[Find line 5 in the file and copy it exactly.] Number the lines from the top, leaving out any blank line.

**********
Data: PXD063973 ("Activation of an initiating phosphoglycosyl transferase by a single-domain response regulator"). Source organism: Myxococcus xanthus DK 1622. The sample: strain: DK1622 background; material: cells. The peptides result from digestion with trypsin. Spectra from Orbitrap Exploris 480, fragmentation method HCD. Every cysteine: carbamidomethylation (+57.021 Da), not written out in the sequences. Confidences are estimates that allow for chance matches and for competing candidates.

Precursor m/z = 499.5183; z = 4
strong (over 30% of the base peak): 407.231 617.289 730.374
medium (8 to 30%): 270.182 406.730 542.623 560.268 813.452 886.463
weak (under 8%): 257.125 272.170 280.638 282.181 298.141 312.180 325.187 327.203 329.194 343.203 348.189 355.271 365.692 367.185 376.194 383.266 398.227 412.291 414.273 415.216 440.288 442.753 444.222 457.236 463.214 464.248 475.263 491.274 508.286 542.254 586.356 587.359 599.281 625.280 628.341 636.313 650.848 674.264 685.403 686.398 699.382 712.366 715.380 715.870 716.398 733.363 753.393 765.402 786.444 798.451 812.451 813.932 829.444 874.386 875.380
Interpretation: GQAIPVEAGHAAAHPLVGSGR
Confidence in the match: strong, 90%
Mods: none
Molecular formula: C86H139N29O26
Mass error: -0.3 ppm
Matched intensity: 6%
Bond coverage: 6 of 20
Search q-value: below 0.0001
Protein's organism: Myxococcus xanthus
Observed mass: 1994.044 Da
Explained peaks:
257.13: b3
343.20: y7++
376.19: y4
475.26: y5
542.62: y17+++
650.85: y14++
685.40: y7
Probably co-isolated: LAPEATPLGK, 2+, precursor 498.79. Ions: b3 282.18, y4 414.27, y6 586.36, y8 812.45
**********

weak (under 8%): 257.125 272.170 280.638 282.181 298.141 312.180 325.187 327.203 329.194 343.203 348.189 355.271 365.692 367.185 376.194 383.266 398.227 412.291 414.273 415.216 440.288 442.753 444.222 457.236 463.214 464.248 475.263 491.274 508.286 542.254 586.356 587.359 599.281 625.280 628.341 636.313 650.848 674.264 685.403 686.398 699.382 712.366 715.380 715.870 716.398 733.363 753.393 765.402 786.444 798.451 812.451 813.932 829.444 874.386 875.380